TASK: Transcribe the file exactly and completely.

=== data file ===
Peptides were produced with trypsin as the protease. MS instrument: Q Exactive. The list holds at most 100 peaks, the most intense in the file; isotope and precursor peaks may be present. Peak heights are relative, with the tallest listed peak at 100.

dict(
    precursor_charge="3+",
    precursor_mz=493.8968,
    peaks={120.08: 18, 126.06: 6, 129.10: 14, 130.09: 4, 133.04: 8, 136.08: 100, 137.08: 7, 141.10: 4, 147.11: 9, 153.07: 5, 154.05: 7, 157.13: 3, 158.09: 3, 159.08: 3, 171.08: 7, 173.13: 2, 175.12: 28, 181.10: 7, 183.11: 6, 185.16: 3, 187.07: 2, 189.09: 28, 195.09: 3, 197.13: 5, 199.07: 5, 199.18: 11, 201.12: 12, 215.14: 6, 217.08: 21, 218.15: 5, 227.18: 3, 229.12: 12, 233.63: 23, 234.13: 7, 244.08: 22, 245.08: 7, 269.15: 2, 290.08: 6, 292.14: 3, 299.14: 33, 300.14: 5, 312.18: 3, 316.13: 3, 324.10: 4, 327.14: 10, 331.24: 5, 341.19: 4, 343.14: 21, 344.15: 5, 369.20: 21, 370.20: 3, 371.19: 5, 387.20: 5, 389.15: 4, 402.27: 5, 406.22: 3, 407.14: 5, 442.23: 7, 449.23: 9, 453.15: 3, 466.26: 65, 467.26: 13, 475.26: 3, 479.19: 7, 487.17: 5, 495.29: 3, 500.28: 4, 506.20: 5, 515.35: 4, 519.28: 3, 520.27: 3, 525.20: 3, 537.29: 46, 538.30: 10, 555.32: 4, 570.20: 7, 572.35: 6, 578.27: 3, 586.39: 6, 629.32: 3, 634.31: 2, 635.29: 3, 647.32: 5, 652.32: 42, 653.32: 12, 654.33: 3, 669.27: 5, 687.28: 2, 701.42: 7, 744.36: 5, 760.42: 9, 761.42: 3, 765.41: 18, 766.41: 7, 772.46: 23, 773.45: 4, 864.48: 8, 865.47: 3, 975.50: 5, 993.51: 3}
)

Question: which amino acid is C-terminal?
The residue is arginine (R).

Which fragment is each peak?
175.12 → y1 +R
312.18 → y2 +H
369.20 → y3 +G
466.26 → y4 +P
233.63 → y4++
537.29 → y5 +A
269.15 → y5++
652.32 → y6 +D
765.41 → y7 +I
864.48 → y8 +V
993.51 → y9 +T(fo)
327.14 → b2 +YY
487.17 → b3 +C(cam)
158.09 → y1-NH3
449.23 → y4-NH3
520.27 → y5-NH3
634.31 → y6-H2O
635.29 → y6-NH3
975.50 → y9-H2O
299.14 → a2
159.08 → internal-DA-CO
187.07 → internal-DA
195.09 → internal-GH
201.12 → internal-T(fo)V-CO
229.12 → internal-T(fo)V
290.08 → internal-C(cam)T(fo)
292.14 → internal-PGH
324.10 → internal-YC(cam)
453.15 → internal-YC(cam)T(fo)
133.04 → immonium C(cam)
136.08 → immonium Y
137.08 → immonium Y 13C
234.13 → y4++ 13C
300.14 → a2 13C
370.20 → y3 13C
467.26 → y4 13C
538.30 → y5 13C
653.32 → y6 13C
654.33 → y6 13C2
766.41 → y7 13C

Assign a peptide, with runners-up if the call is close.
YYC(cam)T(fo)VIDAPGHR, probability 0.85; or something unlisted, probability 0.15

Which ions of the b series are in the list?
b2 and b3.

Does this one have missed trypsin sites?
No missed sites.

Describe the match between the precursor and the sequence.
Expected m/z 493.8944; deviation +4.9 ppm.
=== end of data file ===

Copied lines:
Peptides were produced with trypsin as the protease. MS instrument: Q Exactive. The list holds at most 100 peaks, the most intense in the file; isotope and precursor peaks may be present. Peak heights are relative, with the tallest listed peak at 100.

dict(
    precursor_charge="3+",
    precursor_mz=493.8968,
    peaks={120.08: 18, 126.06: 6, 129.10: 14, 130.09: 4, 133.04: 8, 136.08: 100, 137.08: 7, 141.10: 4, 147.11: 9, 153.07: 5, 154.05: 7, 157.13: 3, 158.09: 3, 159.08: 3, 171.08: 7, 173.13: 2, 175.12: 28, 181.10: 7, 183.11: 6, 185.16: 3, 187.07: 2, 189.09: 28, 195.09: 3, 197.13: 5, 199.07: 5, 199.18: 11, 201.12: 12, 215.14: 6, 217.08: 21, 218.15: 5, 227.18: 3, 229.12: 12, 233.63: 23, 234.13: 7, 244.08: 22, 245.08: 7, 269.15: 2, 290.08: 6, 292.14: 3, 299.14: 33, 300.14: 5, 312.18: 3, 316.13: 3, 324.10: 4, 327.14: 10, 331.24: 5, 341.19: 4, 343.14: 21, 344.15: 5, 369.20: 21, 370.20: 3, 371.19: 5, 387.20: 5, 389.15: 4, 402.27: 5, 406.22: 3, 407.14: 5, 442.23: 7, 449.23: 9, 453.15: 3, 466.26: 65, 467.26: 13, 475.26: 3, 479.19: 7, 487.17: 5, 495.29: 3, 500.28: 4, 506.20: 5, 515.35: 4, 519.28: 3, 520.27: 3, 525.20: 3, 537.29: 46, 538.30: 10, 555.32: 4, 570.20: 7, 572.35: 6, 578.27: 3, 586.39: 6, 629.32: 3, 634.31: 2, 635.29: 3, 647.32: 5, 652.32: 42, 653.32: 12, 654.33: 3, 669.27: 5, 687.28: 2, 701.42: 7, 744.36: 5, 760.42: 9, 761.42: 3, 765.41: 18, 766.41: 7, 772.46: 23, 773.45: 4, 864.48: 8, 865.47: 3, 975.50: 5, 993.51: 3}
)

Question: which amino acid is C-terminal?
The residue is arginine (R).

Which fragment is each peak?
175.12 → y1 +R
312.18 → y2 +H
369.20 → y3 +G
466.26 → y4 +P
233.63 → y4++
537.29 → y5 +A
269.15 → y5++
652.32 → y6 +D
765.41 → y7 +I
864.48 → y8 +V
993.51 → y9 +T(fo)
327.14 → b2 +YY
487.17 → b3 +C(cam)
158.09 → y1-NH3
449.23 → y4-NH3
520.27 → y5-NH3
634.31 → y6-H2O
635.29 → y6-NH3
975.50 → y9-H2O
299.14 → a2
159.08 → internal-DA-CO
187.07 → internal-DA
195.09 → internal-GH
201.12 → internal-T(fo)V-CO
229.12 → internal-T(fo)V
290.08 → internal-C(cam)T(fo)
292.14 → internal-PGH
324.10 → internal-YC(cam)
453.15 → internal-YC(cam)T(fo)
133.04 → immonium C(cam)
136.08 → immonium Y
137.08 → immonium Y 13C
234.13 → y4++ 13C
300.14 → a2 13C
370.20 → y3 13C
467.26 → y4 13C
538.30 → y5 13C
653.32 → y6 13C
654.33 → y6 13C2
766.41 → y7 13C

Assign a peptide, with runners-up if the call is close.
YYC(cam)T(fo)VIDAPGHR, probability 0.85; or something unlisted, probability 0.15

Which ions of the b series are in the list?
b2 and b3.

Does this one have missed trypsin sites?
No missed sites.

Describe the match between the precursor and the sequence.
Expected m/z 493.8944; deviation +4.9 ppm.